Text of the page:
From Home Furnishing Business
March Furniture Orders Rise 9%
New orders for furniture rose 9 percent in March compared with the same month last year, according to the latest Furniture Insights survey of residential furniture manufacturers and distributors.
Year-to-date, new orders were 3 percent ahead of the first three months of 2013. Around half of participants in the monthly survey by High Point accounting and consulting firm Smith Leonard reported increased orders for the three-month period, with several reporting double-digit growth.
Shipments also increased in March, up 10 percent over March 2013; and up 21 percent over February, likely a result of one more shipping day, but also better weather for truckers to take loads out or deliver. Around 80 plus percent of survey participants reported increased shipments over March 2013.
Year-to-date, shipments were up 4 percent over the first quarter of 2013, up from 1 percent reported last month. A little more than 60 percent of companies surveyed reported year-to-date increases, some with nice double-digit gains, though some that continued to report double-digit declines.
Backlogs remained strong, 14 percent from March 2013, the same as reported in February. Backlogs increased 2 percent over February.
Receivable rose 8 percent above March 2013, in line with the 10 percent increase in shipments.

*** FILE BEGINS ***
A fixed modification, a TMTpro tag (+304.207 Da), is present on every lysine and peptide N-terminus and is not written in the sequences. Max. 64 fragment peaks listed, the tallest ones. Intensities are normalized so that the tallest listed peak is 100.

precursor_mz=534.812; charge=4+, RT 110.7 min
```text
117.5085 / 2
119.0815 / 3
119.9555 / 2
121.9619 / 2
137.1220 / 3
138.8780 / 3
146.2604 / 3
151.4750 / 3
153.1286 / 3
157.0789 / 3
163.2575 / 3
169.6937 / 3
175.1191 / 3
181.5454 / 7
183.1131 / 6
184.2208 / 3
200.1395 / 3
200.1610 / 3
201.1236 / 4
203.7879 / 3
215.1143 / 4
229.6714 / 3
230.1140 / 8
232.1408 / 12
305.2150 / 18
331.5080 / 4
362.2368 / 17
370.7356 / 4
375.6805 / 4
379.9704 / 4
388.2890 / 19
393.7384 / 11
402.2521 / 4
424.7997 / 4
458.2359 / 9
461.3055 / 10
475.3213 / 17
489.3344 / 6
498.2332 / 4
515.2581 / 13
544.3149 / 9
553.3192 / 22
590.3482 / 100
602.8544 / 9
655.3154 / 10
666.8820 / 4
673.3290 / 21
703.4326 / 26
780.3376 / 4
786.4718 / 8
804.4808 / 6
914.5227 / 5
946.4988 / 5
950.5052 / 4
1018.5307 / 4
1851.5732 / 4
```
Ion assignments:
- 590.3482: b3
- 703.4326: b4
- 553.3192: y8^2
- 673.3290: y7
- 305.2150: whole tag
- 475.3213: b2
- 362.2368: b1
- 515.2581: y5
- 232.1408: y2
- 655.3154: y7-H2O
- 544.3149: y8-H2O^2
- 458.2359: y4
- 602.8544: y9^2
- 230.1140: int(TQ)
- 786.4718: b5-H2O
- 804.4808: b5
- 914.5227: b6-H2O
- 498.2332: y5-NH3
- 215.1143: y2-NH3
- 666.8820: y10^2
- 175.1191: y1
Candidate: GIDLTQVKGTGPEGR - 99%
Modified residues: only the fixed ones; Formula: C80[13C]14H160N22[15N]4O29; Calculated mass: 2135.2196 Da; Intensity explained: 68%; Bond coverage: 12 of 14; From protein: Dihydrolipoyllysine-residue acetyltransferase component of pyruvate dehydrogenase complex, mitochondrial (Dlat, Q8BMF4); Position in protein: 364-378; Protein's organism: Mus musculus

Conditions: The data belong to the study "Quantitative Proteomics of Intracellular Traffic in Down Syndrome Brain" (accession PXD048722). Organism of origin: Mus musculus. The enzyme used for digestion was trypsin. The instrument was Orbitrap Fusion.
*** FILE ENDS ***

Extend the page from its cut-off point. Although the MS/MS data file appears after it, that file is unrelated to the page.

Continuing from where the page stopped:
"Receivables were up only 4 percent over February in spite of the 21 percent increase in shipments, so timing was likely a factor," Smith Leonard Managing Partner Ken Smith said in the survey report.
March inventories were down 2 percent from February levels; were 5 percent higher than March 2013, down from a 6 percent increase reported for February. Inventories continue to be in line with current business conditions.
Factory and warehouse employment in March was even compared with February; and 5 percent higher than March 2013, the same as reported last month; and are in line with current business conditions.
Factory and warehouse payrolls rose 11 percent over March 2013, and were up 12 percent from February. The increase from February probably resulted in one more working day and probably fewer weather days. Year-to-date, factory and warehouse payrolls remained 8 percent ahead of last year and while appearing a bit high, the percent has remained in line. This probably results in the higher increases in upholstery business versus case goods when we have more imported goods that does not increase as much with volume as it does in upholstery.
In summary, Smith noted that there are wide variances reported from survey participants in both orders and shipments.
"Some are reporting nice double-digit increases while others are reporting, in some cases, double-digit declines," he said.
Smith attributed March's overall positive results to a severe winter finally easing up around the country.
"Consumer confidence, while still a bit soft, seems to continue to improve, though still up and down slightly," he added. "Even with the ups and downs, the trend line continues to be on a positive line.
"Housing results are mixed, though at least out of the depths of the recession. Most of the other national news remains mostly positive. The economic indicators remain positive and results for durable goods are also positive. Unemployment continues to decline. While we did not see much GDP growth in the first quarter, most believe that was mostly weather related and believe we will see much stronger growth for the rest of the year."
Barring unforeseen national or international occurrences, Smith sees no reason for anything but positive industry results for the rest of the year.